So, what about books?
A few decades ago, a group of people tried to remove books they didn't like. They didn't use a computer program. They didn't just send out a memo and all of them were deleted from user's devices. They had to use fire. And no matter how aggressive, how fanatical, how fierce, they never could wipe them out. Because you print ten thousand, or a hundred thousand or a million of these really old school things - hundreds of pages between cardboard covers - and you can't silence them. You can't destroy them all.
And they're the future, too (and the past)...
by Finnean Nilsen Projects
Published by WEbook
Every end has a beginning:
Every legend, its source:
Cut off, surrounded and alone, twenty men must turn the tide...
Evil is alive:
And the feeding has begun...
Where the dead live
Doctor Keith Manning touched the butt of his cigarette to his lips, pulled hard on it, drawing the smoke deep into his lungs. Savoring it. Then let it out through his nose, enjoying the feel as it rolled around him like a cloud moving around a mountain. The day bright and clear. The pale winter sun shining down eerily, like a photo taken with the shutter open too wide.
“Dad,” Peter said, “I thought you said you were cutting back.”
The old doctor grunted. “I’m ninety years old,” he said, “if I wanna smoke, I’ll damn sure smoke as much as I want.”
Behind them, the house was alive with the sounds of children playing and fighting, the low hum of conversation from the living room, and the smells of baking from the kitchen. The party in full swing. Keith ignoring it. He had stopped feeling the day was worth celebrating after the first sixty. Now, at ninety, they were a chore.
“That’s it!” a woman screeched from inside. “Out, all of you!”
The screen door burst open and a stream of children surged out. Fifteen in all, ranging from knee high to nearly full-grown. As they streamed past, each said, “Hi Grandpa.”
He nodded and laughed, patting them on their heads when he could reach. They fanned out on the lawn. The older ones heading off to chat in low voices, exchanging secrets so explosive no adult could be permitted to hear.
“It’s a fine family you built, Old Man,” Peter told him.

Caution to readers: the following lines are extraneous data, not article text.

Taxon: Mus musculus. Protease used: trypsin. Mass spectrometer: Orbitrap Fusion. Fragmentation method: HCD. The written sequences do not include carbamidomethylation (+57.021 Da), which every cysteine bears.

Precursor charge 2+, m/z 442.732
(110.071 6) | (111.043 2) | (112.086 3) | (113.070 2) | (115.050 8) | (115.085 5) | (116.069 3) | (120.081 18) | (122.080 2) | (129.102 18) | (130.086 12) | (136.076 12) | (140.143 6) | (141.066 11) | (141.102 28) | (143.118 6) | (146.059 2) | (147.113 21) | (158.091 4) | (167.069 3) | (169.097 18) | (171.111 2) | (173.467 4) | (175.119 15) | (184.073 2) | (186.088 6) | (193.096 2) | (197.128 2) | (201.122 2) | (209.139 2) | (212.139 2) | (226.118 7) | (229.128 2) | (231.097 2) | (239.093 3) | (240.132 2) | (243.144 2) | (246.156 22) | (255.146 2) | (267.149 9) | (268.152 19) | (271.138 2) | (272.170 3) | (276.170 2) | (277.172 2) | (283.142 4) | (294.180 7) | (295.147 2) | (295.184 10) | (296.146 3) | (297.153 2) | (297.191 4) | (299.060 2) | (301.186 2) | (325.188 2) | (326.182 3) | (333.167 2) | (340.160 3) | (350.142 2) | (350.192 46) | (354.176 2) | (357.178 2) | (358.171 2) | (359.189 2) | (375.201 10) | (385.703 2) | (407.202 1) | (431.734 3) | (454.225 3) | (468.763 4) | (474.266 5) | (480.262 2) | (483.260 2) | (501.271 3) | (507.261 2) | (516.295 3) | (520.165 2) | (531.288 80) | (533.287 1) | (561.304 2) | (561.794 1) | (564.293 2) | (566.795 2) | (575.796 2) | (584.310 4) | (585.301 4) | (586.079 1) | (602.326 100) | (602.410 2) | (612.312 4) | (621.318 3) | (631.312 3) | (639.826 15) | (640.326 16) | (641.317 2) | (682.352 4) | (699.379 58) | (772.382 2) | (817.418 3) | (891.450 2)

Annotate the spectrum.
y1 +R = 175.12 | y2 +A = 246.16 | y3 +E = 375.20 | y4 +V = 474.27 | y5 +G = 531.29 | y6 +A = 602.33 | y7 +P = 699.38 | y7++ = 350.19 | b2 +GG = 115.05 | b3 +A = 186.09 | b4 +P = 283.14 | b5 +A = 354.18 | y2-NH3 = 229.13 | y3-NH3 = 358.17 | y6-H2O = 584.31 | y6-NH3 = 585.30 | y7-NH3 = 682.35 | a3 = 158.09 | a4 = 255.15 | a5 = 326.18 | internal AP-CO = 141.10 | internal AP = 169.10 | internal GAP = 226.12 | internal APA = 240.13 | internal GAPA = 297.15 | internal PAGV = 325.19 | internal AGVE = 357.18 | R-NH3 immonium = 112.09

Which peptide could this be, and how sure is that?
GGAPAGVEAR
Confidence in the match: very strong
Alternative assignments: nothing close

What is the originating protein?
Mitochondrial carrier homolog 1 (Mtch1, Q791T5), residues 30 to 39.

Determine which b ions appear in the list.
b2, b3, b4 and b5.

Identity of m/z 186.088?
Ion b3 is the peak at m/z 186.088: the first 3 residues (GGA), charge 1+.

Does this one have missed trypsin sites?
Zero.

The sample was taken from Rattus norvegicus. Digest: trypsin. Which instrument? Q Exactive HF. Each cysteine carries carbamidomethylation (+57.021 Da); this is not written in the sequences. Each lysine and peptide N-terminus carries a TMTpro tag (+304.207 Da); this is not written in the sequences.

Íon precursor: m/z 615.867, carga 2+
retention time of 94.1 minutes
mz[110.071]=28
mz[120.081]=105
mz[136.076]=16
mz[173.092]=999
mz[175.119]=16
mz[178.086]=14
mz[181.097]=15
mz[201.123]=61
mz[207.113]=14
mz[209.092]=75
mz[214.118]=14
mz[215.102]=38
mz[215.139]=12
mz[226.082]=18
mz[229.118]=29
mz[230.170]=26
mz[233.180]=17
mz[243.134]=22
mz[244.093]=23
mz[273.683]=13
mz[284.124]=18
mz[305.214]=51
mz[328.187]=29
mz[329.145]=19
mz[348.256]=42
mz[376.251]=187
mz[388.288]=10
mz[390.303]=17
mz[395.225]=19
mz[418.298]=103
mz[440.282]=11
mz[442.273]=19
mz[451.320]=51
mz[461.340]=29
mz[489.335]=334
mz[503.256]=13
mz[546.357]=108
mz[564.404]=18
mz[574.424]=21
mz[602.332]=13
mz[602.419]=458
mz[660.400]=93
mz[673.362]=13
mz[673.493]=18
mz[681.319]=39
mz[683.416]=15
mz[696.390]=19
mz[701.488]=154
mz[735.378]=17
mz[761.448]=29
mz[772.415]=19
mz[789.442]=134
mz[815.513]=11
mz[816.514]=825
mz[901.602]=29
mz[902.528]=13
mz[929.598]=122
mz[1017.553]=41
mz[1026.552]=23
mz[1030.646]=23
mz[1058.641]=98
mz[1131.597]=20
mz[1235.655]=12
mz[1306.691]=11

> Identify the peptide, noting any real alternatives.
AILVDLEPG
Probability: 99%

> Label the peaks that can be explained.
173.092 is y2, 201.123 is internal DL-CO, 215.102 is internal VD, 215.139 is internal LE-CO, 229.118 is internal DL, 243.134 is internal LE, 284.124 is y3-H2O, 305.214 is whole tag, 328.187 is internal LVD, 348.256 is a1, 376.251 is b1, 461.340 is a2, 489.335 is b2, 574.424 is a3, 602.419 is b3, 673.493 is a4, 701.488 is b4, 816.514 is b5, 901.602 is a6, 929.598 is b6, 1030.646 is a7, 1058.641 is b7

“I had help,” Keith said and smiled again as he heard his wife’s voice from the kitchen. He imagined her in there, sitting heavily in her favorite chair, overseeing the proceedings with the watchful eye of a boot camp sergeant.
Frankie, barely seven, thin from his latest growth spurt, ran up to them and rattled off in the machine gun speech of excited children the world over: “Grandpa, Grandpa, we’re playing War!” He gave the name an announcer-type emphasis. “You were in a war, weren’t you? Dad said you were in World War Two. He called it the ‘Big One.’ Did you ever kill anyone, Grandpa? Didja?”
“Your Great Grandpa was a medic,” Peter explained. “He saved people, he didn’t kill them.”
Then he rose, touching Keith’s hand as he did, and crossed around his father. Took the boy by the shoulders and guided him into the house.
“And he doesn’t like to talk about it,” he whispered to his grandson as they passed into the house. “Let’s go check on that cake.”
Keith rolled the question over in his mind, memories probing the edges of his consciousness. Fighting to be heard, to be experienced again in their full intensity. Memories of violence, the kind very few men had ever known. Violence and rage and horror so white hot—even decades later—the potency never lessened. The fear never left. The nightmare never fully awoken from.
Did you kill anyone in the war?
“No one who didn’t ask me to,” he answered, but no one was listening.